Often time, we have faced equal excitement and dilemma over introducing Artificial Intelligence in the military. Even the Department of Defense (DoD) of the USA is caught up in the same predicament. However, the recent findings by the Defense Intelligence Agency (DIA) may finally have a solution to this problem. Apart from it, this study also proves who shall be a better judge, human, or AI in case of analyzing an enemy activity.
Throughout history, humans are perceived to be an expert in comprehending and deducing a situation, even in comparison to AI. But according to this research experiment by DIA shows that both AI and humans have different risk tolerances during data scarcity. AI can be more vigilant about concluding similar situations when data is inadequate. The early results showcase how machine and human analysts fare in understanding critical data-driven decision making and match one another in matters of vital national security fields.
In May 2019, DIA had announced the program of the Machine-Assisted Analytic Rapid-Repository System (MARS). The mission was proposed to reframe the agency’s understanding of data centers and support the department’s development of AI in the future. Hence, the system was designed to engage users from early development to cut back risks on national security challenges or priorities change and improve continuously.
Terry Busch, Division Chief of Integrated Analysis and Methodologies within the Directorate for Analysis at DIA and technical director of MARS, says, “Earlier this year our team had set up a test between a human and AI. The program will ask both humans and machines to discern if a ship is in the United States based on a certain amount of information at an April 27 National Security Powered by AI webinar four analysts came up with four methodologies, and the machine came up with two different methodologies, and that was cool. They all agreed that this particular ship was in the United States.”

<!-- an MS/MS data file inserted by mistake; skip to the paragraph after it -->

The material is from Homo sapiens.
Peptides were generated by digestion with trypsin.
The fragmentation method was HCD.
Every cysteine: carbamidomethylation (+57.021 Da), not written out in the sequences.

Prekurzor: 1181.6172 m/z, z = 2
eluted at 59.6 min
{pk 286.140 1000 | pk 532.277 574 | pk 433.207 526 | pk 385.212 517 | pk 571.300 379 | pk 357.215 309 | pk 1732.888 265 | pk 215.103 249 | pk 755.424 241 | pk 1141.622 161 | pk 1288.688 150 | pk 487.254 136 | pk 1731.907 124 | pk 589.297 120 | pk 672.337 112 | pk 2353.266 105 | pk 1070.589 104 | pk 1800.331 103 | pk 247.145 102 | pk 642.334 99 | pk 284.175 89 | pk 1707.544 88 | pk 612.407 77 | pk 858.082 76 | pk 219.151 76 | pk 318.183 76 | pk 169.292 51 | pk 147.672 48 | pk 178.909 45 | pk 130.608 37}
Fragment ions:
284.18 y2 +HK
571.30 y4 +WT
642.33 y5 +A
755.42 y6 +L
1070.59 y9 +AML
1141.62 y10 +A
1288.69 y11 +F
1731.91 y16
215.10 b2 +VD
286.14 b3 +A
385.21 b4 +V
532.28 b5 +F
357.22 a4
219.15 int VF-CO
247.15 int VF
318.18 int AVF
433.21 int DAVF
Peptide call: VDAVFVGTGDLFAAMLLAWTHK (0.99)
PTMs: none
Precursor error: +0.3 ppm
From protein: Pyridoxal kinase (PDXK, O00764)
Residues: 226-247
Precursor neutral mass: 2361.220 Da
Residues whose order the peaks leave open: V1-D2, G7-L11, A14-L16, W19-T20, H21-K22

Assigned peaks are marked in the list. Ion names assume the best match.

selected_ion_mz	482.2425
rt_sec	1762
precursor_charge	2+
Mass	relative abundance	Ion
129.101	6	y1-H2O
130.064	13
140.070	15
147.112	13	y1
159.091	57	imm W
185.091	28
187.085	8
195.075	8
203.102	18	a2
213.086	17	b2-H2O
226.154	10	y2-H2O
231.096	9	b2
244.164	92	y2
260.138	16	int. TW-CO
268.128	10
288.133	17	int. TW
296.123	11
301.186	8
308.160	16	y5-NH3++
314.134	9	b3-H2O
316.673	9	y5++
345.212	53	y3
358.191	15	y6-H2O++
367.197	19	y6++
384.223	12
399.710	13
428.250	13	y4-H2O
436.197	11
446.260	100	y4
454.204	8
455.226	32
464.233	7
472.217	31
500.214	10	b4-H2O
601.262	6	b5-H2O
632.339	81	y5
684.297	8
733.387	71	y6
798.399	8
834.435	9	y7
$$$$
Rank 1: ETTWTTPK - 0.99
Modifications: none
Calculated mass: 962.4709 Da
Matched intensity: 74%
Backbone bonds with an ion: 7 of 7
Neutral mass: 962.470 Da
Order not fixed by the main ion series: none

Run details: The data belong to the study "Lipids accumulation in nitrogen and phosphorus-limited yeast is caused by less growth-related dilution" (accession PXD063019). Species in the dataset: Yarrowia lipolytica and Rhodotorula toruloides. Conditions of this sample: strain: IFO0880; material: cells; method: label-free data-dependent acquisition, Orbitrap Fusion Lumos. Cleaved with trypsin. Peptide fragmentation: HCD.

Therefore first test results were positive as both AI and humans algorithms made identical observations based on the given dataset by Automatic Identification System (AIS) feed. The second stage results, however, had a change of opinions. The team disconnected the worldwide ships’ tracker, AIS. Now the objective was to identify how it impacts the confidence levels of the AI analyzing methods. This procedure was essential to understand what goes into AI algorithms and how it affects it and by what magnitude.
And the output was surprising. After the removal of information sources, both the machine and humans were left with access to common source materials like social media, open-source kinds of things, or references to the ship being in the United States. While the confidence level lowered in machines, human fed algorithms ended up coming off as pretty overconfident. Ironically both the systems deemed itself accurate.
This experiment highlights how military leaders shall base their reliance on AI for decision driven situations. While it does not infer defense intelligence work to be handled over software, it does emphasize the need to build insights in a deficient data scenario. That also means teaching analysts to become data literate to understand things like confidence intervals and other statistical terms. The chief concern from machine-based AI was bias and retraining itself to error. Addressing these issues can help to foster both AI systems into a collaborative and complementing platform.
Busch explains, “The data is currently outpacing the tradecraft or the algorithmic work that we’re doing. And we’re focusing on getting the data ready…We’ve lifted places where the expert is the arbiter of what is accurate.”